Establishing resilient livelihoods 5 years after Haiyan
Establishing resilient livelihoods 5 years after Haiyan
Typhoon Haiyan, internationally known as Yolanda, has become a name that’s hard to forget. The super typhoon wiped out homes, killed more than 6,300 people, and devastated agricultural lands leaving those who survived homeless and without any source of income. But for the people who witnessed its wrath, the only way to move forward was to pick up the pieces and rise.
“What we experienced after Haiyan was unimaginable. But through the years we’ve managed to recover and now we can say we are more prepared for future disasters,” said Yolanda Colbe, a cassava farmer from Carigara, Leyte.
Yolanda, who is frequently teased by her neighbors because of her name, showed determination to get back on her feet five years after the typhoon made landfall. She is one of the 153,206 people being supported by CARE in strengthening livelihoods and preparing for disasters.
“After Haiyan, Leyte and Samar were hit by relatively strong typhoons that also left huge agricultural damage. This hampered the recovery efforts of the affected people who heavily relied on agriculture,” said Tess Bayombong, Project Team Leader of CARE Philippines.
Bayombong sees the importance of establishing resilient livelihoods, ensuring community participation and partnering with different stakeholders to recover from a major disaster like Haiyan.
Moving forward after Haiyan
The Government of Canada, through the Global Affairs Canada (GAC), helped CARE bridge the emergency to development phase through the “Typhoon Haiyan Reconstruction Assistance” (THRA), a four-year project that supports economic reconstruction of the affected people in Leyte, Antique and Iloilo.
Through the THRA project, CARE and its partners are able to support 193 community associations (110 in Leyte and neighboring Biliran) through technical assistance, provision of tools and equipment for their enterprises, and trainings on entrepreneurship, financial literacy, values formation, sustainable agriculture, disaster preparedness, climate change mitigation, gender and development and other industry-focused subjects.
Colbe, who is also a farmers’ association president, shared that they have learned so many lessons after Haiyan. In Leyte, they had to look for other sources of income because coconut plantations were severely damaged. While waiting for coconut trees to fully recover, they find cassava production an equally beneficial alternative given the available market.
“The trainings helped us to mobilize farmers in our community and start improving and expanding our cassava plantations. Now we get to earn from cassava production and help our families,” added Colbe.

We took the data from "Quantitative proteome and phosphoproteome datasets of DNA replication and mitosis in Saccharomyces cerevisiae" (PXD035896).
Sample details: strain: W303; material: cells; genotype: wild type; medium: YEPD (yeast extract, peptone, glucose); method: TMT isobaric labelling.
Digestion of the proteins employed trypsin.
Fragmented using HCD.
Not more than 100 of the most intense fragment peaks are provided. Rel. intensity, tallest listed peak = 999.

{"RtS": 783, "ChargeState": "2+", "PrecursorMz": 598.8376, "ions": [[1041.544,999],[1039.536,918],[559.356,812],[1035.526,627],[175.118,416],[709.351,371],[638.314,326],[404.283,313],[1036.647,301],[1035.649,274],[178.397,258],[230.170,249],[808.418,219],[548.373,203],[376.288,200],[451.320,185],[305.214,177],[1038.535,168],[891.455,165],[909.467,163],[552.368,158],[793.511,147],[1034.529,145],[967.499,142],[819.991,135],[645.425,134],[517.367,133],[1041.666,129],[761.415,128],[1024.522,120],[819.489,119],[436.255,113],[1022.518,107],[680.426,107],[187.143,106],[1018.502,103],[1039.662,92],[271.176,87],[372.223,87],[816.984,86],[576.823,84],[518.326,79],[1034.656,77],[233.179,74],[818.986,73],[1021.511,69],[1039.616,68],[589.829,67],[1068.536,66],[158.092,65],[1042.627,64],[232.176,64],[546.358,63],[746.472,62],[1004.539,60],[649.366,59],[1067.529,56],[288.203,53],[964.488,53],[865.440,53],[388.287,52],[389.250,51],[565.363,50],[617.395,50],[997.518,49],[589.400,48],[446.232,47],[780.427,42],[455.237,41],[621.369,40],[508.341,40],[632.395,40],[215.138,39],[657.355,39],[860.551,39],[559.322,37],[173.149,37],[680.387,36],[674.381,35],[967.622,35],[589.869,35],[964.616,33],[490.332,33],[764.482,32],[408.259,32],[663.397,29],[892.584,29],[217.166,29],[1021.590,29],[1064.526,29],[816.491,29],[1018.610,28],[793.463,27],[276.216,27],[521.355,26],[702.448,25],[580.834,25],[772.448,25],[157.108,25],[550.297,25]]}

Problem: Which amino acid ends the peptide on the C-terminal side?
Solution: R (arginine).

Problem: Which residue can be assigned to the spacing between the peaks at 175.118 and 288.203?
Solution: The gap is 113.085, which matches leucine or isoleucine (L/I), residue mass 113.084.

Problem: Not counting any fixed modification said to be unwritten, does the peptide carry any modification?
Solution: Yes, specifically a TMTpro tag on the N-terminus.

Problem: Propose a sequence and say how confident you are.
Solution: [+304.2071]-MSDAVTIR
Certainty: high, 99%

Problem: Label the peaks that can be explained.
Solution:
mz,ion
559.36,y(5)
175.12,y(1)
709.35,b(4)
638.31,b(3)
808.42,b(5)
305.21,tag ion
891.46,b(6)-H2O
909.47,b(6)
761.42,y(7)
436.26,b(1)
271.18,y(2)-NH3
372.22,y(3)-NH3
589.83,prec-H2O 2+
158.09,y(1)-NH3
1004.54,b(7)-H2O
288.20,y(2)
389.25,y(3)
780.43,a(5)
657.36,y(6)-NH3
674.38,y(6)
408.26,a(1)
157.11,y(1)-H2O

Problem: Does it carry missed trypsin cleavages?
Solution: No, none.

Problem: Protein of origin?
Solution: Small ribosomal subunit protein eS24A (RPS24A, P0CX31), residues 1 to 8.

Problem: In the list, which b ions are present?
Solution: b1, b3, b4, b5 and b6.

CARE’s assisted community associations in Leyte are now practicing organic farming and applying eco-friendly and innovative agricultural techniques in collaboration with the Department of Agriculture, Philrootcrops and Agricultural Training Institute. Farmers and commodity processors have set up demo farms for other partners to replicate good agricultural practices and learn about intercropping.
Farmers are also using solar dryers for their products, building structures according to “Build back safer” techniques and ensuring that their livelihoods don’t degrade the ecosystem.
A tripartite agreement among CARE, Fatima Multi-Purpose Cooperative (FMPC) and Philippine Crop Insurance Corporation was signed, providing assisted farmers with insurance cover for crops and livestock and personal insurance for both accident and life. This is seen as a risk mitigating measure and a vital step towards resiliency and sustainability.
Collaboration among humanitarian organizations, communities, donors, government agencies, local government units, academic institutions and private companies is key to achieving resilient livelihoods.
“It is not just CARE’s work. The partnerships we’ve built and maintained greatly contributed to the sustainability of the livelihoods we supported. The complementation of our project with other existing livelihood programs of other agencies enables us to multiply our impact,” shared Bayombong.
After Haiyan, the farmers were organized to form community associations. CARE and its partner FMPC have also facilitated the registration of farmers’ associations with the Department of Labor and Employment (DOLE) so they can access more support from the government and do business with industrial buyers. Some of these associations were able to prepare proposals and have received equipment, seeds and financial and technical support from government agencies.
“Before Haiyan, we were just producing cassava for household consumption. But after participating in CARE’s livelihood project, we learned that cassava has a market in our province and there’s a big company buying processed cassava,” said Colbe.
Colbe sees more opportunities beyond the livelihood support provided by humanitarian organizations. Because of their hard work, her association recently became a Regional and National Awardee of DOLE’s Kabuhayan Awards, a recognition system under the DOLE Integrated Livelihood Program, and even received additional financial assistance.
The first ever Leyte Cassava Congress, organized by CARE, FMPC, GAC and Philrootcrops, was recently held to link cassava farmers with government agency officials.
About THRA project: The Typhoon Haiyan Reconstruction Assistance (THRA) project is a four-year development project financially supported by the Government of Canada through the Global Affairs Canada and implemented by CARE in the Philippines. The project supports the economic reconstruction of people affected by typhoon Yolanda in Leyte, Antique and Iloilo.